Forest Fire in Eastern Coast of Korea

 A forest fire broke out in Uljin, Gyeongsangbuk-do, around 11:17 a.m. on March 4, 2022. The forest fire spread not only to the northeast of Uljin but also to Samcheok, Gangwon-do. The cause of the forest fire is presumed to be from cigarettes because the fire broke out immediately after three vehicles passed the initial ignition point. 
 The east coast forest fire, which started in Uljin and spread to Samcheok was contained after 213 hours and 43 minutes (about 9 days) with 20,000 ha of forest burned, setting a record for the longest-lasting forest fire since 1986 when the Korea Forest Service compiled related statistics. In addition, the estimated area of the damage was 29,923ha (18,463ha in Uljin, 2,460ha in Samcheok), the second largest in history after the wildfire on the east coast in 2000 (23,794ha). Fortunately, there were no casualties, but the area of property damage and loss is large. A total of 643 structures, including 319 houses, 139 agricultural and livestock facilities, 154 factories and warehouses, and 31 religious facilities, were lost, resulting in 337 victims.
 The Korea Forest Service, along with the Korea Forest Welfare Promotion Agency and the National Trauma Center, announced that it will promote "psychological support activities linked to forest healing" to overcome the mental trauma people who worked hard to put out the forest fire and victims. To this end, the Korea Forest Service plans to make efforts to help people recover psychologically by using the Korea Forest Welfare Promotion Agency's healing forest, national forest healing facilities, and forest healing programs for about eight months.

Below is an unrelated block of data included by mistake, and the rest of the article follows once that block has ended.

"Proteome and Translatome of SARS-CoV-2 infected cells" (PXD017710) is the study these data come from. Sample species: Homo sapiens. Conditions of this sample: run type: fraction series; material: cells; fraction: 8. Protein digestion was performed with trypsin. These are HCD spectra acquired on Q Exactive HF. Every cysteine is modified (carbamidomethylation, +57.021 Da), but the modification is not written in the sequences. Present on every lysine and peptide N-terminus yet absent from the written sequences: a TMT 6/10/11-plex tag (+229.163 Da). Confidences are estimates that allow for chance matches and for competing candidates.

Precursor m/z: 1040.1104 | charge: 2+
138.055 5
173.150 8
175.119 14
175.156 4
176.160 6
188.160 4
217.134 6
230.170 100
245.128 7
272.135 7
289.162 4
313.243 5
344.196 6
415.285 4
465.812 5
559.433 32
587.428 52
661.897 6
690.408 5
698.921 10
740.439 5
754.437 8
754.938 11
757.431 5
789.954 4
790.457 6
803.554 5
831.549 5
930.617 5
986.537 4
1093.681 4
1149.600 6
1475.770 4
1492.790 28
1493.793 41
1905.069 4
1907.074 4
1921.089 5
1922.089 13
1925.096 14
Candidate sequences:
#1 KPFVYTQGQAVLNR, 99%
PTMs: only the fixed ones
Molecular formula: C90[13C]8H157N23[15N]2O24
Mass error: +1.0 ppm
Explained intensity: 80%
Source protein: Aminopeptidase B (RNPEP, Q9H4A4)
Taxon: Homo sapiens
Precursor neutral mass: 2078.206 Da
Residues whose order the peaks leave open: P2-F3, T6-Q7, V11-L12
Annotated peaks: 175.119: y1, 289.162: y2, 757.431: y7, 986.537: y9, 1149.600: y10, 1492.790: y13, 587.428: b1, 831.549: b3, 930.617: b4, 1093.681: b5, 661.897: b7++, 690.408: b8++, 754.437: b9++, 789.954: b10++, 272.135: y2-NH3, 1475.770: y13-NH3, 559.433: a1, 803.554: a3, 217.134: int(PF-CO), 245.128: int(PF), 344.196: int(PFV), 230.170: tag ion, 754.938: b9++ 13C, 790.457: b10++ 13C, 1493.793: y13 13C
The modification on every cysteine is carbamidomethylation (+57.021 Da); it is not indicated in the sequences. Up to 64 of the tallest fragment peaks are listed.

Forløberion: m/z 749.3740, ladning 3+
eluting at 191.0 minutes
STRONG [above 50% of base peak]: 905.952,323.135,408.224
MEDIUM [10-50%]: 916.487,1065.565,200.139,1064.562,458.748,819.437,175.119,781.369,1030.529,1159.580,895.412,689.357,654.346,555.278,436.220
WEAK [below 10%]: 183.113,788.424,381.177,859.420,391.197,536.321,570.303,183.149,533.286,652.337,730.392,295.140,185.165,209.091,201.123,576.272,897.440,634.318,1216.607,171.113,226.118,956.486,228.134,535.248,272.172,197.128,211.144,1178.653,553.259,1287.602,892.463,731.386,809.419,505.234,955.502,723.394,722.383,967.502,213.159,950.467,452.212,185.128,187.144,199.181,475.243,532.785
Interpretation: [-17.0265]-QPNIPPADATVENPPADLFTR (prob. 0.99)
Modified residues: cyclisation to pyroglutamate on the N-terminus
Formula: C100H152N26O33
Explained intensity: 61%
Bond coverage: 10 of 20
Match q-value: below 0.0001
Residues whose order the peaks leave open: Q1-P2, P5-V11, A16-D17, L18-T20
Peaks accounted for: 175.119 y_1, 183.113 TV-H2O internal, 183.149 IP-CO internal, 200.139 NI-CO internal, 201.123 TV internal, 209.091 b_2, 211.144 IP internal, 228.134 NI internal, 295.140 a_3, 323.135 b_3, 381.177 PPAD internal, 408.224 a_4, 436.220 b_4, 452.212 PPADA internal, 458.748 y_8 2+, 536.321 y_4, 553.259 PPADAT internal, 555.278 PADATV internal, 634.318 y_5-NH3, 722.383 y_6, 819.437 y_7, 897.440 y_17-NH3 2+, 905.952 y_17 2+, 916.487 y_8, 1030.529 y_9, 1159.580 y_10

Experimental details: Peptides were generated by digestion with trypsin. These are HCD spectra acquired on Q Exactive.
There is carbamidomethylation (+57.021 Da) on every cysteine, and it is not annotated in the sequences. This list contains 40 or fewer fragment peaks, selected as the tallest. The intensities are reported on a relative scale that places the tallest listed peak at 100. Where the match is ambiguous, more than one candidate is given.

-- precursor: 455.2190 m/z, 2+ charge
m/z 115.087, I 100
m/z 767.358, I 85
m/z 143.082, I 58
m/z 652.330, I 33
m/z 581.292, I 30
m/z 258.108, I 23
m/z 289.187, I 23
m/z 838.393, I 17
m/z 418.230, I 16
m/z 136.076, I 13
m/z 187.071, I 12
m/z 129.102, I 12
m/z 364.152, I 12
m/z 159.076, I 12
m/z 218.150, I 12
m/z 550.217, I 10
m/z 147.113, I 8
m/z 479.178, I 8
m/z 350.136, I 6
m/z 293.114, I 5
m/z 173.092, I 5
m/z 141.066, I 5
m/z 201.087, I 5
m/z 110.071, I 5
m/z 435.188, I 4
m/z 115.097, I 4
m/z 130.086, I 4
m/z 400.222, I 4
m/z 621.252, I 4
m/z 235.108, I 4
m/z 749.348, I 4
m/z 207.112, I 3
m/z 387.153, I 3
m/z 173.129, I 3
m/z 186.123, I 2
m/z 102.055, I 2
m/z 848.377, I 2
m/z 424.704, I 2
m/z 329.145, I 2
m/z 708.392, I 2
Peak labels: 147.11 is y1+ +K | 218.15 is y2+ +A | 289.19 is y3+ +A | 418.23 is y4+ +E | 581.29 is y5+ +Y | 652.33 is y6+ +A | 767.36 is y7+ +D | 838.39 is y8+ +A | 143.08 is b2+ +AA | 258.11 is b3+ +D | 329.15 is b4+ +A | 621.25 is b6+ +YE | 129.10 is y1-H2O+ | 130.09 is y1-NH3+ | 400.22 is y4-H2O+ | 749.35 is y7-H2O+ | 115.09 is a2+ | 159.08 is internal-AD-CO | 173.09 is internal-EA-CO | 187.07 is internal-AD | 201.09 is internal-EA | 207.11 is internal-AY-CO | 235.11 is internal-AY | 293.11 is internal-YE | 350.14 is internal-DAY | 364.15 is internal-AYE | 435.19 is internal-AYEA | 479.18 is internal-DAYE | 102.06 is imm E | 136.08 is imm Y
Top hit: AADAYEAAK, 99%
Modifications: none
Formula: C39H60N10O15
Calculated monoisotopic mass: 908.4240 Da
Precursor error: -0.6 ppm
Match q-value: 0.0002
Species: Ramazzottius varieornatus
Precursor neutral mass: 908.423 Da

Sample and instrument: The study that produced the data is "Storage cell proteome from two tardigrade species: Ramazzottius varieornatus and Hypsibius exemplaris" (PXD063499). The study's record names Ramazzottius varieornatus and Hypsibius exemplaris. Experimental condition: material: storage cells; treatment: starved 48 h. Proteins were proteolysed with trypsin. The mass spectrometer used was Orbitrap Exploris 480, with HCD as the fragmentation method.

The reason why forest fires have increased in frequency and scale is that there was very little snow or rain in winter. With little precipitation, the atmosphere and land became dry, and strong winds blew, making the flames bigger. Experts say the root causes of such winter and spring droughts and strong winds are climate change and global warming. Global warming increases the sea level temperature and increases the land temperature. As the land temperature increases, the humidity of the forest decreases, leaves in the mountains dry out, and the frequency of forest fires increases. Large forest fires not only cause enormous economic damage, but also increase carbon emissions from burning trees, creating a vicious cycle of climate crisis. Climate change began due to the carbon we emit, and such global warming causes large forest fires, and carbon generated by forest fires accelerates the climate crisis again. 
 In spring, even small fires can cause large forest fires, so thorough management and caution are needed. Wildfires can be prevented only when people actively participate, such as not throwing away cigarette butts, cleaning fallen leaves and trash around the house, thorough storage of flammable substances, not burning rice paddies and fields, and thorough fire management.